And sincerely, i can’t see just a slightly better audio quality, but a new whole way of creation. Max just played what he composed in stereo using this system to make some glitchs and FX more funny… Dont know if you are a producer or have a crazy mind of one, but im wondering how cool and mind blowing could be the experience to listen something composed directly on it.

            Thinking better about the name, maybe there’s a real new dimension to be explored and we just don’t know it. Someone said about using space/void as a dimension and i’m about to agree with that! lol

  • allday

    unsure on the name “4D”. Considering hes using 3 dimensions not 4..

    • leavesremix

      It does happen over time….

      • DJ_ForcedHand

        Dimension 1: X
        Dimension 2: Y
        Dimension 3: Z

        Using these Cartesian coordinates in conjunction, any virtual object change in; Rotation, Translation, or Scale, must be expressed using time hence, the fourth dimension, Time.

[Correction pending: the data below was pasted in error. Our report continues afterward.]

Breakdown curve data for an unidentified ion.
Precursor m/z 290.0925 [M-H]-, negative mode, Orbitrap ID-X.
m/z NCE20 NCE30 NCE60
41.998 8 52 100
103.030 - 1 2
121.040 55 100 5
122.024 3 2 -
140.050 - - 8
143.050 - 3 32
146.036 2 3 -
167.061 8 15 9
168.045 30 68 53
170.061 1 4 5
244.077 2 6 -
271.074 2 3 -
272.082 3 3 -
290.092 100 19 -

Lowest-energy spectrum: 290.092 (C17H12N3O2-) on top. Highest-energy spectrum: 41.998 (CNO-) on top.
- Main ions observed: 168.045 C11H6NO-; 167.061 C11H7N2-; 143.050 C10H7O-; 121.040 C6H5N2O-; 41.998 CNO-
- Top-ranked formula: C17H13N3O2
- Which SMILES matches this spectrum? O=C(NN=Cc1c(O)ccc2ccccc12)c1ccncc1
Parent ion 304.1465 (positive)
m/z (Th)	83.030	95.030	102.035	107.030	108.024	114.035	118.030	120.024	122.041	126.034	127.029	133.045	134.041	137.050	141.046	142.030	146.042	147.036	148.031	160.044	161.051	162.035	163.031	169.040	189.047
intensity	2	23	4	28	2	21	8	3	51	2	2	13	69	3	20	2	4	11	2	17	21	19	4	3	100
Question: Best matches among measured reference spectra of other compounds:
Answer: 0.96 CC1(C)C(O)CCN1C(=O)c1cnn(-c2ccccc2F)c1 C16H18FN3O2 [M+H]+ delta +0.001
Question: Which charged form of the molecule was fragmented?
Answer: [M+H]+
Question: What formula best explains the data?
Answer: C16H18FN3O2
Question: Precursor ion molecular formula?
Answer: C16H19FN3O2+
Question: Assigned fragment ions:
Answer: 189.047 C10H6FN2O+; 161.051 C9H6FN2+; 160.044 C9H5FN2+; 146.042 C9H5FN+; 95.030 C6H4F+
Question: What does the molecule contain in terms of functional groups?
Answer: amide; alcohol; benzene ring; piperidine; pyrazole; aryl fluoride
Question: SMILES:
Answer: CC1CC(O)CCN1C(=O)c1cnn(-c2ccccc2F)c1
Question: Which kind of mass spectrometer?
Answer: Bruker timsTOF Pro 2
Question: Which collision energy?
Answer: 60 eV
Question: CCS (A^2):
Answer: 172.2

• leavesremix

          that’s what i meant to say 😉

    • ThatBunnyGuy

      I think they use the name “4D” because they not as boring as you are.

      • DJ_ForcedHand

        I think they used it because they already use in in 3D Animation content creation “Cinema 4D.”

    • MarkQuest

      nah, the name’s legit. He’s using a 4th dimension that hasn’t been utilised yet – space/void

      • DJ_ForcedHand

        Time is a Dimension.

    • Athena

      The 4th dimension is time, mate

    • LightingGeek

      Maybe the music soul is the 4th dimension. Music conquers time.

    • Johnny Rizk

      As far as i know as a producer, stereo sound is a 3 dimensional emulation, because you can place whatever in the stereo field and simulate the depth (that’s why we use reverb plugins/hardware). Its like a picture, its 2d but emulates the third dimension using light.

      With this rig the depth now is a real dimension. In the “image” world, it would be an equivalent of a hologram 🙂

      And i guess you are right, but let them use the name, its cool and a good way to sell the good work done hahahaha